Oxygen Removal

Decarburization Prevention
Toughness
Wear Resistance

Embrittlement

Embrittlement

Sulfur Removal
Toughness

Listed Value

Average

Maximum

Average

Maximum

Maximum

Average

Aichi Steel

AUS6

0.6

1

0.04

0.03

1

Aichi Steel

AUS8

0.75

1

0.04

0.03

0.5

Aichi Steel

AUS10

1.025

1

0.04

0.03

0.5

Takefu Special Steel

VG1

1

0.5

0.03

0.03

0.5

Masahiro x Daido Steel

MBS-26

0.9

1

0.45

0.04

0.03

0.45

Hitachi Metals

Silver Steel #3

1.025

0.35

0.03

0.02

0.8

Takefu Special Steel

VG5

0.7

0.5

1.4

0.03

0.03

0.5

Takefu Special Steel

VG10

1

0.35

1.55

0.03

0.03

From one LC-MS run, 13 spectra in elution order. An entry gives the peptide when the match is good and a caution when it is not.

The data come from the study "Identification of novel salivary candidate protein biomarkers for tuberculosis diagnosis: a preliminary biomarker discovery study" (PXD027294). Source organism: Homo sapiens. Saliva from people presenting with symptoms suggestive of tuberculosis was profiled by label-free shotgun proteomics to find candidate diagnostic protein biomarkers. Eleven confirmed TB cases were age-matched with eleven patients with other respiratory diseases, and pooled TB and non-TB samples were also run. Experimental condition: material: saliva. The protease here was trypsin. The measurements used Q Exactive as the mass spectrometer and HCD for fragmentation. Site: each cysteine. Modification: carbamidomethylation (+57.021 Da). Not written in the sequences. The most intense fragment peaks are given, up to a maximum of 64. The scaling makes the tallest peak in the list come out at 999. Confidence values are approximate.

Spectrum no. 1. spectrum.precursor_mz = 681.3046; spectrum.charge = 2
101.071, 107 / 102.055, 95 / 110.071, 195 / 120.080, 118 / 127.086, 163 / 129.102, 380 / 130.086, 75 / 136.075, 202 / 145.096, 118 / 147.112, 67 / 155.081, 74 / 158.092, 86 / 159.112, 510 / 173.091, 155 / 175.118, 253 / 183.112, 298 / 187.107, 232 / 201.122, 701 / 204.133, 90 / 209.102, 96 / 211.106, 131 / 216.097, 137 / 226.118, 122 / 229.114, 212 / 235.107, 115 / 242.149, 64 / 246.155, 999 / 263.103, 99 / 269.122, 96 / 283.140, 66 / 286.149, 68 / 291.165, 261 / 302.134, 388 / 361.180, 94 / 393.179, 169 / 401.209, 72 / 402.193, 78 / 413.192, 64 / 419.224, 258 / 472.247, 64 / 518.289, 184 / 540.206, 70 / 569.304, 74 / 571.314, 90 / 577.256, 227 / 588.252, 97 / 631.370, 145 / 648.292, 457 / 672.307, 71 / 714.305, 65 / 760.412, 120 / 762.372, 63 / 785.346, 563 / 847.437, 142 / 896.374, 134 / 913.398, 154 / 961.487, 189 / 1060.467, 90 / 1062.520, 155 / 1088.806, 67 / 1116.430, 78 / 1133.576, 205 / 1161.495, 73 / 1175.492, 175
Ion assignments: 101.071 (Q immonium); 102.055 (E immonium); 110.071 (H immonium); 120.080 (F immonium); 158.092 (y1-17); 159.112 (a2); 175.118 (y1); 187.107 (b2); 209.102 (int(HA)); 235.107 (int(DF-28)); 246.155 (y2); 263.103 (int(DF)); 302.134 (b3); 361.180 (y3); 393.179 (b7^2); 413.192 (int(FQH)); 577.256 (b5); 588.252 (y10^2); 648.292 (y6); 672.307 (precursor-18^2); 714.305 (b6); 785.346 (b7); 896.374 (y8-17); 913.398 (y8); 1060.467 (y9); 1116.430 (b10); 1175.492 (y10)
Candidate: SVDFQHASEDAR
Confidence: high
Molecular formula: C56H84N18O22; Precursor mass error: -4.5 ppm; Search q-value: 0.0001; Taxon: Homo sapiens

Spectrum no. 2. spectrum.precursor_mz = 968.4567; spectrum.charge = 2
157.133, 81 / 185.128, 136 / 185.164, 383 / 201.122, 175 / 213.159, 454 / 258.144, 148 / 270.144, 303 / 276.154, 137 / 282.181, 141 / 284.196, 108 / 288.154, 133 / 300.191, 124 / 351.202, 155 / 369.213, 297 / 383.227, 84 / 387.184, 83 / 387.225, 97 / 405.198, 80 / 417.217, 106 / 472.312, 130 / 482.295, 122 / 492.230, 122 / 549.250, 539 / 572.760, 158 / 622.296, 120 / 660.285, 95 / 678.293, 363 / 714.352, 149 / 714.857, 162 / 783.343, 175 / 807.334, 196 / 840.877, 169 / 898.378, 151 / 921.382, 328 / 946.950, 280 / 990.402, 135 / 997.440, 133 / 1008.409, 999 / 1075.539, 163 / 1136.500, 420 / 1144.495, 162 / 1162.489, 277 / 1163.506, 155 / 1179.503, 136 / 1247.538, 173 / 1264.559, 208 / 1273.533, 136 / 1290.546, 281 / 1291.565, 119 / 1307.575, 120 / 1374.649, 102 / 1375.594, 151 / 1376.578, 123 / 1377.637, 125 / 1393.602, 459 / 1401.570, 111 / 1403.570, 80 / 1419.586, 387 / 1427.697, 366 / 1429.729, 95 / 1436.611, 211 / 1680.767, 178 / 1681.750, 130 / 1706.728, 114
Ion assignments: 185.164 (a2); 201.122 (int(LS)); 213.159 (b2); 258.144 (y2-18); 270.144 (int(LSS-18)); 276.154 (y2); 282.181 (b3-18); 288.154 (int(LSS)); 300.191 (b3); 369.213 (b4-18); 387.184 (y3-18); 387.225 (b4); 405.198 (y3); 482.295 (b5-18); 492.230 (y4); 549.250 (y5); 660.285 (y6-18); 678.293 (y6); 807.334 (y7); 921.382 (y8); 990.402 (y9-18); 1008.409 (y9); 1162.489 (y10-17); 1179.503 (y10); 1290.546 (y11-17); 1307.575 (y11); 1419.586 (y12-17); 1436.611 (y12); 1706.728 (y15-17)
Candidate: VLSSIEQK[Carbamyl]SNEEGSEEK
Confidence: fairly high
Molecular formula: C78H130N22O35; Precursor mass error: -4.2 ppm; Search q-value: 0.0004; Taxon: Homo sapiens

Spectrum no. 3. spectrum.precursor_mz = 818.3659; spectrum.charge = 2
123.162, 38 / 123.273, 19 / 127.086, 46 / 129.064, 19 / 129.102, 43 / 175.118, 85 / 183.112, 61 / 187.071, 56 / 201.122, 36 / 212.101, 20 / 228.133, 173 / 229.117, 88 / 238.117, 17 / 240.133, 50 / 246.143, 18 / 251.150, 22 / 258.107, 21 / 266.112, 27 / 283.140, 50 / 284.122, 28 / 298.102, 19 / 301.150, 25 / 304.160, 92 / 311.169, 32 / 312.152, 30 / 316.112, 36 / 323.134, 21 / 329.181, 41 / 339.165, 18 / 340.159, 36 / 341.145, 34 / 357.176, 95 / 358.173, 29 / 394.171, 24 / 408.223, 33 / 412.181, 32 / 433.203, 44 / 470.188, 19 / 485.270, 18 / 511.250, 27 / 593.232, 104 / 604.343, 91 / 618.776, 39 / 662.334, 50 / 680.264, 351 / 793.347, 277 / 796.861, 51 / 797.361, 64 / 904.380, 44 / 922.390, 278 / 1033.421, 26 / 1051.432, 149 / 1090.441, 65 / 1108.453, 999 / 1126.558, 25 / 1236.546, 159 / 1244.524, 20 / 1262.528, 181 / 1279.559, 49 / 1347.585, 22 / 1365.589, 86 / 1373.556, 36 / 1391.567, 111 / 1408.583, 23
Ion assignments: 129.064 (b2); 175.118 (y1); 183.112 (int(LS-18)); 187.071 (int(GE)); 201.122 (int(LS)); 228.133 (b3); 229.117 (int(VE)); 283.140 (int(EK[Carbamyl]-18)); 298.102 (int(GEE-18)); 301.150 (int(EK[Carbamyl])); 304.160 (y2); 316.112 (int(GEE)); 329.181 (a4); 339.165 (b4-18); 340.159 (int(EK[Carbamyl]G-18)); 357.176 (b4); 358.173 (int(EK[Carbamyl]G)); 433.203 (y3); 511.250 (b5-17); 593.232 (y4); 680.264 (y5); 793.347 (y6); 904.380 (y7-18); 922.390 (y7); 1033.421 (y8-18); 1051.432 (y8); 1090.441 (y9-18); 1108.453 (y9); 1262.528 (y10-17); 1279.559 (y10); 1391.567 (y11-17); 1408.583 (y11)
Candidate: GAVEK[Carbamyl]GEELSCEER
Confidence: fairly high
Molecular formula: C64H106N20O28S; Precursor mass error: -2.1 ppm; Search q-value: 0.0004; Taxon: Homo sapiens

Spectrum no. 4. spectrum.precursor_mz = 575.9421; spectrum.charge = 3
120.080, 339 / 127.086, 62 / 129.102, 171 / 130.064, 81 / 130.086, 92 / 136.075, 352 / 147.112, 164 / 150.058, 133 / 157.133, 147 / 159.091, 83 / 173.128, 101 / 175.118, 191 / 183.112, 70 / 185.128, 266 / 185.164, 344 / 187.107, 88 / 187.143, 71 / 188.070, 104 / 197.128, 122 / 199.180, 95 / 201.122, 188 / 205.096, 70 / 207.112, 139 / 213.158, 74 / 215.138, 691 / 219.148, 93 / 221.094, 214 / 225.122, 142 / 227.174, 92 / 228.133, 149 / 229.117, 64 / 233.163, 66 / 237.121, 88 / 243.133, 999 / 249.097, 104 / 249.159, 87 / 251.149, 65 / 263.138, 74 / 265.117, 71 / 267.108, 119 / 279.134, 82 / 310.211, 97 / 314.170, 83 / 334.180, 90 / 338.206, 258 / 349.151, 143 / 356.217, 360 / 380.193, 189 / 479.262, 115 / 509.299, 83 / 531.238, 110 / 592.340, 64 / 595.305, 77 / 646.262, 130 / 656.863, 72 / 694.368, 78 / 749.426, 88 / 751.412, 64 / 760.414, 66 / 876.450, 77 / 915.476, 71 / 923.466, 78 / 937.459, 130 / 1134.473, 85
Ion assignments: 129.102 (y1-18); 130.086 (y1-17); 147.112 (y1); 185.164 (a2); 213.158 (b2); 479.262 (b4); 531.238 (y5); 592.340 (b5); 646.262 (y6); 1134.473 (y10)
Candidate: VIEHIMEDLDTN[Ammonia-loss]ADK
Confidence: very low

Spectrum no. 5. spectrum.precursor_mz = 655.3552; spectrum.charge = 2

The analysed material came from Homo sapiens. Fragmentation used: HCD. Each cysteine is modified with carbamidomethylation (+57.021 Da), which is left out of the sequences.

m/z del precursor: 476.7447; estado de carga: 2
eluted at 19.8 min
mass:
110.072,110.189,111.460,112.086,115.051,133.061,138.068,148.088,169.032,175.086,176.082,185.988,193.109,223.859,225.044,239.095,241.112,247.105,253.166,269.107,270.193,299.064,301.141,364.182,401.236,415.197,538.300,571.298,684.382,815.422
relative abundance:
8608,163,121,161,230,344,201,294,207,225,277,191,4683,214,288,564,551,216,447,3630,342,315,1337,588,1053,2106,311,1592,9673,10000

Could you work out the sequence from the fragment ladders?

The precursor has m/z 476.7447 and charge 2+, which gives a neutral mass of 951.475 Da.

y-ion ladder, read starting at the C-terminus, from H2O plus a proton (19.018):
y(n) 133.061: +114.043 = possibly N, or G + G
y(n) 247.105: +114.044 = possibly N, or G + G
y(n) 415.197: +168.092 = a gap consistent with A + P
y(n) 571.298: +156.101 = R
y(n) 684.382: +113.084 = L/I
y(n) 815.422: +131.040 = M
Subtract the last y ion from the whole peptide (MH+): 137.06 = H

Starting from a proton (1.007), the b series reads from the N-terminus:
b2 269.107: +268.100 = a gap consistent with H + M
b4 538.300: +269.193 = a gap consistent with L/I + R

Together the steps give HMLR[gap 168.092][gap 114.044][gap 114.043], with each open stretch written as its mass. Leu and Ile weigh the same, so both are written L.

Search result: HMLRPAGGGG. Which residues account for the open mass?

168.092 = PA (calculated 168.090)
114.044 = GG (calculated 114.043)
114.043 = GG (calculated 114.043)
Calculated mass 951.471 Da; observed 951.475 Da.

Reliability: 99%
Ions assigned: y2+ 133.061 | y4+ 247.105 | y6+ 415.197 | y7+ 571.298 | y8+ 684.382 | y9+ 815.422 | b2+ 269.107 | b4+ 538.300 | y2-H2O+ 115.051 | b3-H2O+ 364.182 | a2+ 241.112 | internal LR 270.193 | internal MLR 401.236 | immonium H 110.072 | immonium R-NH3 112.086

0.4

Takefu Special Steel

VG2

0.65

Undisclosed

Undisclosed

Undisclosed

Undisclosed

Bohler-Uddeholm

AEB-L

0.67

0.4

0.025

0.015

0.6

Manufacturer Steel Name Molybdenum Vanadium Nickel Tungsten Copper Chromium Hardness Rockwell Counter (HRC)

Effect of Material

Wear Resistance
Anti-Corrosion
Toughness

Wear Resistance
Decarburization Prevention

Toughness

Wear Resistance

Antibacterial Effects
Embrittlement

Anti-Corrosion

Changes in the quenching process

Listed Value

Average

Average

Average

Average

Maximum

Average

Aichi Steel

AUS6

0.49

13.75

55.5

Aichi Steel

AUS8

0.2

0.175

0.49

13.75

57.5

Aichi Steel

AUS10

0.205

0.185

0.49

13.75

59.5

Takefu Special Steel

VG1

0.3

0.25

14

60

Masahiro x Daido Steel

MBS-26

0.45

0.1

0.3

0.15

13.75

58.5

Hitachi Metals

Silver Steel #3

13.75

60

Takefu Special Steel

VG5

0.3

0.1

0.25

0.25

14

59

Takefu Special Steel

VG10

0.1

0.3

0.25

0.25

15

60

Takefu Special Steel

VG2

0.15

Undisclosed